Chapter 12: First Ledge — Exempla of Pride (Purgatory)
Like humble oxen submitting to the yoke, Dante and Oderisi walked together until Virgil said to Dante, “We must move faster, so leave him and press forward. On this mountain, each one must press ahead with all the speed that each one is able to use.”
Dante now stood up straight, but his thoughts were still humble. Now Dante and Virgil walked together much more quickly. By spending time on this terrace dedicated to purging the sin of pride, they were becoming lighter of foot.
Virgil said, “Look down. You will see something that you can learn from and that will make your journey up the mountain easier.”
Dante looked down and saw carvings of the kind that might be seen on a tomb to preserve the memory of the person whose body is within. Often, such carvings bring tears to the eyes of a pious person who remembers the dead.
These carvings were similar, but of higher artistic quality. Like the previous carvings that were on the side of the mountain, these carvings on the ledge were intended to teach. Previously, the carvings on the side of the mountain taught examples of humility. Now, these carvings on the ledge taught examples of pride.
First in the works of art, Dante saw the angel who was supposed to be the most beautiful of all, the one who rebelled against God and now resides at the bottom of the Inferno, chewing the worst sinners of all time in his three mouths for all time. This angel is Satan. Satan was so proud that he rebelled against God.
Then in the works of art Dante saw Briareus, who rebelled against Jupiter, the King of gods and men in ancient times. Just as Satan tried to unseat God, so Briareus tried to unseat Jupiter, who killed him with a thunderbolt. Briareus and other giants fought against Jupiter and the gods on Olympus. After the battle, Apollo, Minerva, Mars, and Jupiter looked down at the severed and scattered arms and legs of the giants they had defeated. Briareus is now one of the giants who guard the well that leads to the Final Circle of the Inferno. Briareus was so proud that he rebelled against Jupiter.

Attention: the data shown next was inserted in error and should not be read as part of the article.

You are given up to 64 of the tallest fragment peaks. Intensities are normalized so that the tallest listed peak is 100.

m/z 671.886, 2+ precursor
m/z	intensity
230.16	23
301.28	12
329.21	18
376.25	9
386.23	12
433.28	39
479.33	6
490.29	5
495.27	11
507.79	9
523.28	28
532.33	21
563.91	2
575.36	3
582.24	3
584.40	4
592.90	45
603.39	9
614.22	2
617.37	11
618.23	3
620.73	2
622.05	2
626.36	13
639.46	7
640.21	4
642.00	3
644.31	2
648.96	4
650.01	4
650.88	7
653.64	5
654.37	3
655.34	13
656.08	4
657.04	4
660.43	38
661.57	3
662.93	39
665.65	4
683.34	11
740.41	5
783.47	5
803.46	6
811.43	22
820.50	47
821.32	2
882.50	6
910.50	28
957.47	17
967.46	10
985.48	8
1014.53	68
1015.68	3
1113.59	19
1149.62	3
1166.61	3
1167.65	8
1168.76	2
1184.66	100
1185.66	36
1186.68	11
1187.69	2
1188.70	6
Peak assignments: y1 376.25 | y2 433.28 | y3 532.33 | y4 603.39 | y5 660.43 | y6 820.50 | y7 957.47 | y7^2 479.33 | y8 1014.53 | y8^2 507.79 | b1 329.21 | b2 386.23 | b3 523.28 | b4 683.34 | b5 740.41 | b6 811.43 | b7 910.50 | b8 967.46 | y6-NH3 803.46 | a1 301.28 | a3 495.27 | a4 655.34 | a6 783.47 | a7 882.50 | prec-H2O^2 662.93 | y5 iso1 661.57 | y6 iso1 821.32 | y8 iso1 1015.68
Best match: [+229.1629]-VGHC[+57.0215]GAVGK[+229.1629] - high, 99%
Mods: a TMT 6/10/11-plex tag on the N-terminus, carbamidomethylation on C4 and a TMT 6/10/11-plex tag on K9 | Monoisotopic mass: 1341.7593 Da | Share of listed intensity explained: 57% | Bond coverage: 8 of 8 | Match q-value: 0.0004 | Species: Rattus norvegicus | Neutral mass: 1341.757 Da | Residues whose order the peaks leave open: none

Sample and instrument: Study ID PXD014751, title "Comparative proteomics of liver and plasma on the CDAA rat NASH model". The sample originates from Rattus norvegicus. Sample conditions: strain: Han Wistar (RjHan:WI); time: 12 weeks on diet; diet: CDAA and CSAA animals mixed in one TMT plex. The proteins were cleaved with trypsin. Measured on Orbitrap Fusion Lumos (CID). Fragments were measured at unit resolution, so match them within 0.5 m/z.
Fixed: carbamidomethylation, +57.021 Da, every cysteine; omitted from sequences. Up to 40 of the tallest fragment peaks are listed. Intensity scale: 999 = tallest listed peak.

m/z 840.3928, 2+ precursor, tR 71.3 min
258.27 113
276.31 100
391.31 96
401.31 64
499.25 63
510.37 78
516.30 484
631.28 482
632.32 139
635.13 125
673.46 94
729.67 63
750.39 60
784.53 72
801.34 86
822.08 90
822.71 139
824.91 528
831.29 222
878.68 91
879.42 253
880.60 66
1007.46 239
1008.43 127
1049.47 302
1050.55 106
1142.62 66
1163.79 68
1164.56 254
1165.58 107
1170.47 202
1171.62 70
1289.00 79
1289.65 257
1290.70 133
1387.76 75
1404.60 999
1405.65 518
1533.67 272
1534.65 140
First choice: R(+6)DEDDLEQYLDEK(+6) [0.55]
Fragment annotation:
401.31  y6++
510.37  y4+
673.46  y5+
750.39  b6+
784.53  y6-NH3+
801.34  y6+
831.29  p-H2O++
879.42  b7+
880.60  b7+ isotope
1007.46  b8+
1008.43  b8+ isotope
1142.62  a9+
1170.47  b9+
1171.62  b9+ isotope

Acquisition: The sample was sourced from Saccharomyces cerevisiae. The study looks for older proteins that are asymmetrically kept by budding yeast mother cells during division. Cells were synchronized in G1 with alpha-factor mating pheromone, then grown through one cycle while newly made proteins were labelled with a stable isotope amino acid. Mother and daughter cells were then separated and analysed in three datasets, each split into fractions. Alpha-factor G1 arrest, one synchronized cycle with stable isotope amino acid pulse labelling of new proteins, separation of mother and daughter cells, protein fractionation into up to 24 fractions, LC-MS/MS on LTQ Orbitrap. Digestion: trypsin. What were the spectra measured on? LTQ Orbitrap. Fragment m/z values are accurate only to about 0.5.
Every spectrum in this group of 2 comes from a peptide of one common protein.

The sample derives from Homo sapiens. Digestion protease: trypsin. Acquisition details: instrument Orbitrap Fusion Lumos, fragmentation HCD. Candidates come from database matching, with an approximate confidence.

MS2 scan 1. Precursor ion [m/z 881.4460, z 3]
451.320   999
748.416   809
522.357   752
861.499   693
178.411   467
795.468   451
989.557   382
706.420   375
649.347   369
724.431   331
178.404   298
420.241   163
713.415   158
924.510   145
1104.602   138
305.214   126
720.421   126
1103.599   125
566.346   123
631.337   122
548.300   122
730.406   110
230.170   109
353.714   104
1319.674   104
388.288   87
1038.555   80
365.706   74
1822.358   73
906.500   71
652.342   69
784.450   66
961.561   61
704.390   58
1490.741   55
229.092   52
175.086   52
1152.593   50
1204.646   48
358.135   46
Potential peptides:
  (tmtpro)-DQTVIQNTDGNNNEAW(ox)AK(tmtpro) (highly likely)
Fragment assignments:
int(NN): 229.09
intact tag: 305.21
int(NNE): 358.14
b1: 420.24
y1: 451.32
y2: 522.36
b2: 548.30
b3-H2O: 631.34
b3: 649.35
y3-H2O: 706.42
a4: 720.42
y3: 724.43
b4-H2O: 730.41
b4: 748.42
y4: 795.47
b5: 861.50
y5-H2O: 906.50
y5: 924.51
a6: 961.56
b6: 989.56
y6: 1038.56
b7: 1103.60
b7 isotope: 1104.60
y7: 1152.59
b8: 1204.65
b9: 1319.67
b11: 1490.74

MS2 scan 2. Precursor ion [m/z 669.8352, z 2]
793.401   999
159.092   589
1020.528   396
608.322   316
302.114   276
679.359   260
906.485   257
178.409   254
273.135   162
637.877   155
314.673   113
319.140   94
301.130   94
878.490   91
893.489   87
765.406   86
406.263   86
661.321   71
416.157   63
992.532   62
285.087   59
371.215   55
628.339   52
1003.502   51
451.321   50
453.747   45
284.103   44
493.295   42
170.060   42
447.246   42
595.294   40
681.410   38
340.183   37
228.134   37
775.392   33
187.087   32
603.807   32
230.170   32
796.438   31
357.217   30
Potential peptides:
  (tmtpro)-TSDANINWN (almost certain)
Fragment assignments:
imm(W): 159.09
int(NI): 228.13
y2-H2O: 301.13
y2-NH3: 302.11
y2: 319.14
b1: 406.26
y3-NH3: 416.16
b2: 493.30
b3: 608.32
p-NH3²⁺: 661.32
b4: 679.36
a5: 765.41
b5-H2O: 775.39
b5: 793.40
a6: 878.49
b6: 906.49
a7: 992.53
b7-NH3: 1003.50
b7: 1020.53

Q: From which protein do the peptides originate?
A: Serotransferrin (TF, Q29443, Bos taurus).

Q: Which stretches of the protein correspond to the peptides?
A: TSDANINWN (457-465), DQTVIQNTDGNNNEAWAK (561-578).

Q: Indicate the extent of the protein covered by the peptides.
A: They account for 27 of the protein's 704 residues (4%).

And in the works of art Dante saw Nimrod, who was so proud that he thought that he could build a tower that would reach Heaven. To stop the tower from being built, God created many languages instead of the one language that human beings had spoken until that time. Because the workers were now speaking different languages, they were unable to coordinate their actions and so the Tower of Babel was not built. Because of Nimrod’s pride, God changed the speech of human beings, and now human beings no longer share the same language. Nimrod is another of the giants who guard the well that leads to the Final Circle of the Inferno. Nimrod was so proud that he rebelled against God.
And in the works of art Dante saw Niobe, who had seven sons and seven daughters, and so she boasted that she was more worthy of praise than Latona, aka Leto, who had given birth to only one son and only one daughter: the god Apollo and the goddess Diana. Because of Niobe’s pride, Apollo and Diana killed all of Niobe’s children in one day. Because of Niobe’s pride, Apollo and Diana turned her to stone. Even when she was stone, she grieved for the deaths of her children, and tears trickled down her marble cheeks. Niobe was so proud that she thought she was a better mother than the goddess mother of the god Apollo and goddess Diana.